A tired man at a desk rubbing his eyes.

At 2 a.m. Sunday, the clocks in most states across the U.S. will shift forward 1 hour, leaving many of us us feeling sleepy and out of sorts.

One hour of lost shut-eye isn’t really the problem: Time changes can wreak havoc on our internal circadian rhythms—the natural cycles that govern a wide range of the body’s processes.

Suddenly waking up in the dark makes this situation even worse. “Light in the morning helps to set our circadian rhythms,” says Nate Watson, M.D., professor of neurology at the University of Washington and co-director of the UW Medicine Sleep Center. “Right after the time change, we won’t have that natural wake-up cue.”

Most people can adjust to a one-hour time difference within a day or two, but don’t be surprised if you struggle longer.

More on Sleep

Or if your teenager does. With adolescents, “we found that the effect was compounded as the week went on,” says Ana Krieger, M.D., medical director of the Weill Cornell Medical College Center for Sleep Medicine and an author of a study published in the Journal of Clinical Sleep Medicine that looked at how this group adjusts to the onset of daylight saving time, or DST. “The subjects were tired throughout the week, and their reaction times were slower.”

The switch may have other effects as well, some that seem more directly related to sleepiness than others. Overall, although the evidence on whether DST hikes auto accidents is mixed, a study published in the journal Epidemiology in 2018 found that car crashes in New Zealand went up 16 percent the first day after and 12 percent the second day after DST—before leveling off. (About 70 percent of countries have some form of daylight saving time.) 

And some research over the years—including a research review, published in 2018—also suggests that there may be a link between the March time-shift and a small uptick in heart attacks.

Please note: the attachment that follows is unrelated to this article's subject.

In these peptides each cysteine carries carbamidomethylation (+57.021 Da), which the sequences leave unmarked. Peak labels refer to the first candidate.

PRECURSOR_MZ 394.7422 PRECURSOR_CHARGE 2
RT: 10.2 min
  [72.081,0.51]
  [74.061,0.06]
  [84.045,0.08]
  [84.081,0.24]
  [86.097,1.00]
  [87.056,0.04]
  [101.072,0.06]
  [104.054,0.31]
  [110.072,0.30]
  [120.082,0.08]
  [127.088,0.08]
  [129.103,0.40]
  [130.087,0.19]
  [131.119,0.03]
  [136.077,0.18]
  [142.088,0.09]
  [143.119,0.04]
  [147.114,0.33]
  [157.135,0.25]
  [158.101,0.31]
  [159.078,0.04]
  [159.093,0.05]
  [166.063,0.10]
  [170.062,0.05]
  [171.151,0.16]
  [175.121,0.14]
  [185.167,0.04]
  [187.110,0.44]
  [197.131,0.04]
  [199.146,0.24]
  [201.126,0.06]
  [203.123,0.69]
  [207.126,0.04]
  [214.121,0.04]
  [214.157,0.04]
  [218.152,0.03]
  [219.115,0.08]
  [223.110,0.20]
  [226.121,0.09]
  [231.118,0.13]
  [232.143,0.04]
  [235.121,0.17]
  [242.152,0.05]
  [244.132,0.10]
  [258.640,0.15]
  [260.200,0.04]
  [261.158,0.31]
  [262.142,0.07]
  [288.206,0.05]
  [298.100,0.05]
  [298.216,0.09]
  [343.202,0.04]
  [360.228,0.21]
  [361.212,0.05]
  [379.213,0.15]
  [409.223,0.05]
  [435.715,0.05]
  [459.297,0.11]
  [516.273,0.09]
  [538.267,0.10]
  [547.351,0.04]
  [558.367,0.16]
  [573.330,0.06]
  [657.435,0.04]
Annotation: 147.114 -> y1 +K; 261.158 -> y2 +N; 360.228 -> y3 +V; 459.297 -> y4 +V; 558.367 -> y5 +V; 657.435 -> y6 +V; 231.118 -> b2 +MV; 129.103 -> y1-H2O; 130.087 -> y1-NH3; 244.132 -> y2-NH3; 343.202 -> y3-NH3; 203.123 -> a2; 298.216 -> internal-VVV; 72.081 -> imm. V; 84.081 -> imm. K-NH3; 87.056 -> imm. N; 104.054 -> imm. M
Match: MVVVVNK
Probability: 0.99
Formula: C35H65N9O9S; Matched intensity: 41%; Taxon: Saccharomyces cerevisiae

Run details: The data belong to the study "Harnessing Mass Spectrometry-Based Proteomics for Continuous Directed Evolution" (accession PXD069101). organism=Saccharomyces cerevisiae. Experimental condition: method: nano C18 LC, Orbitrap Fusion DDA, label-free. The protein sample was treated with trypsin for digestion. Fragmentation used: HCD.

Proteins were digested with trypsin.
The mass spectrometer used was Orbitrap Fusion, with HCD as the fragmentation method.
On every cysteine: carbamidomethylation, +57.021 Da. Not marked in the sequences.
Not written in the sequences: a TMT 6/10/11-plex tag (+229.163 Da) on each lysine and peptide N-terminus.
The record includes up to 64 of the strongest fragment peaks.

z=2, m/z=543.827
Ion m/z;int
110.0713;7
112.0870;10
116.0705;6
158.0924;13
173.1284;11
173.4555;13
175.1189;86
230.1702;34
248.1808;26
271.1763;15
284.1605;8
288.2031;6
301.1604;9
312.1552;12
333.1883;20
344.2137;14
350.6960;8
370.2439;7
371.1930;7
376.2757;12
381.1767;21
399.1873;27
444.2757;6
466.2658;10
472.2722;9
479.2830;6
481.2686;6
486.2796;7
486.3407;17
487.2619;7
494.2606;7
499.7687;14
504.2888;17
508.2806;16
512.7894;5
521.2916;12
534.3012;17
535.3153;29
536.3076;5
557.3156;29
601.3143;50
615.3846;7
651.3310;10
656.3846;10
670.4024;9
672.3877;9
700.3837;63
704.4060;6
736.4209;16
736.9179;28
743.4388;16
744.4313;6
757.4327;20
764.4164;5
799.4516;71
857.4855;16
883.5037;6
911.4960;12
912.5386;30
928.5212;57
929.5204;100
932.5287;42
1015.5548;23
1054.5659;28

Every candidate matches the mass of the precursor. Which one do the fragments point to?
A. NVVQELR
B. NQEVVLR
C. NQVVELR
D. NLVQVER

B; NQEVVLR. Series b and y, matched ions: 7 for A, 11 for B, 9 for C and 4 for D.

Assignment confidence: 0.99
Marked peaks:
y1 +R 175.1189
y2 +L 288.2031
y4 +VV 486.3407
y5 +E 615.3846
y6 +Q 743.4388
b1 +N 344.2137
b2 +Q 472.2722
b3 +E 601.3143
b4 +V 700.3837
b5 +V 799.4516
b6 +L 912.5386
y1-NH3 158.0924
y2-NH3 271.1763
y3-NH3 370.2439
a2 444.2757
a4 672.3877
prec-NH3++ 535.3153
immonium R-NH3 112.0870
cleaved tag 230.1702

Still other studies have found that you might be more likely to miss a medical appointment in the days after DST or to spend more time "cyberloafing"—spending work time on personal emails and visiting websites unrelated to your job.

You will eventually adjust to the new time, of course. But small changes to your routine can help make the transition seamless. 

Tips for an Easy Time Change

  • Go to bed early Saturday night—and avoid the temptation to sleep in. “If you get up at your normal time on Sunday morning, it will make it easier to fall asleep at the correct clock time Sunday night,” says Michael H. Bonnet, Ph.D., professor of neurology at the Wright State Boonshoft School of Medicine in Dayton, Ohio. That way, you won’t lose another hour of sleep Sunday night and be even more sleep-deprived for work on Monday.
  • Expose yourself to bright light as early as possible. Even if the sun’s not up when you get out of bed, get out in the sun as soon as it is. “That exposure to bright light will help nudge the body’s rhythm in the direction it needs to go,” Bonnet says.
  • Skip the afternoon latte. “No coffee after 2 p.m. is a good general rule for better sleep, but it’s even more important while trying to adjust to the time change and thus getting to bed earlier,” Watson says.
  • Don’t schedule early morning meetings this week. “Our brains are still half asleep, and alertness may be kicking in an hour or so later than usual until we adjust,” Krieger says.
  • Take extra care on the road. Though evidence on DST and car crashes is not conclusive, it's wise to take extra care—and to watch out for other sleepy drivers. “The spring clock change means that you’re not the only one who may be feeling less alert behind the wheel,” says Jennifer Stockburger, director of operations at CR’s Auto Test Center. “So it’s important for you not only to do all of the things that keep you most attentive but to remain particularly aware of what’s going on around you, as other drivers are likely in the same boat.”